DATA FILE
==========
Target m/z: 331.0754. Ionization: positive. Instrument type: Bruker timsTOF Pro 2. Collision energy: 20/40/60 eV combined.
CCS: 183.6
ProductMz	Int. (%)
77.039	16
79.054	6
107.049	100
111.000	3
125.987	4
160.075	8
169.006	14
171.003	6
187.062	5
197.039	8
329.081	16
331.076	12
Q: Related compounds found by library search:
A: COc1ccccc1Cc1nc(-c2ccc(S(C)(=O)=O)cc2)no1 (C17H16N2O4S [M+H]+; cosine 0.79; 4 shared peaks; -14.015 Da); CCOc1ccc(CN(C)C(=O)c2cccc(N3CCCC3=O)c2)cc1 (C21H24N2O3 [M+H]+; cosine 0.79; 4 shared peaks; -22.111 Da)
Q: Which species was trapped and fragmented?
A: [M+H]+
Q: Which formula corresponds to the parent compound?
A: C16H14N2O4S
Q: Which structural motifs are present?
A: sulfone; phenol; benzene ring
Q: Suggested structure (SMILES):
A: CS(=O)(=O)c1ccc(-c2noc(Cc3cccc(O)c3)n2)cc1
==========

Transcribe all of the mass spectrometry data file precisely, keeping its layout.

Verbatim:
Target m/z: 331.0754. Ionization: positive. Instrument type: Bruker timsTOF Pro 2. Collision energy: 20/40/60 eV combined.
CCS: 183.6
ProductMz	Int. (%)
77.039	16
79.054	6
107.049	100
111.000	3
125.987	4
160.075	8
169.006	14
171.003	6
187.062	5
197.039	8
329.081	16
331.076	12
Q: Related compounds found by library search:
A: COc1ccccc1Cc1nc(-c2ccc(S(C)(=O)=O)cc2)no1 (C17H16N2O4S [M+H]+; cosine 0.79; 4 shared peaks; -14.015 Da); CCOc1ccc(CN(C)C(=O)c2cccc(N3CCCC3=O)c2)cc1 (C21H24N2O3 [M+H]+; cosine 0.79; 4 shared peaks; -22.111 Da)
Q: Which species was trapped and fragmented?
A: [M+H]+
Q: Which formula corresponds to the parent compound?
A: C16H14N2O4S
Q: Which structural motifs are present?
A: sulfone; phenol; benzene ring
Q: Suggested structure (SMILES):
A: CS(=O)(=O)c1ccc(-c2noc(Cc3cccc(O)c3)n2)cc1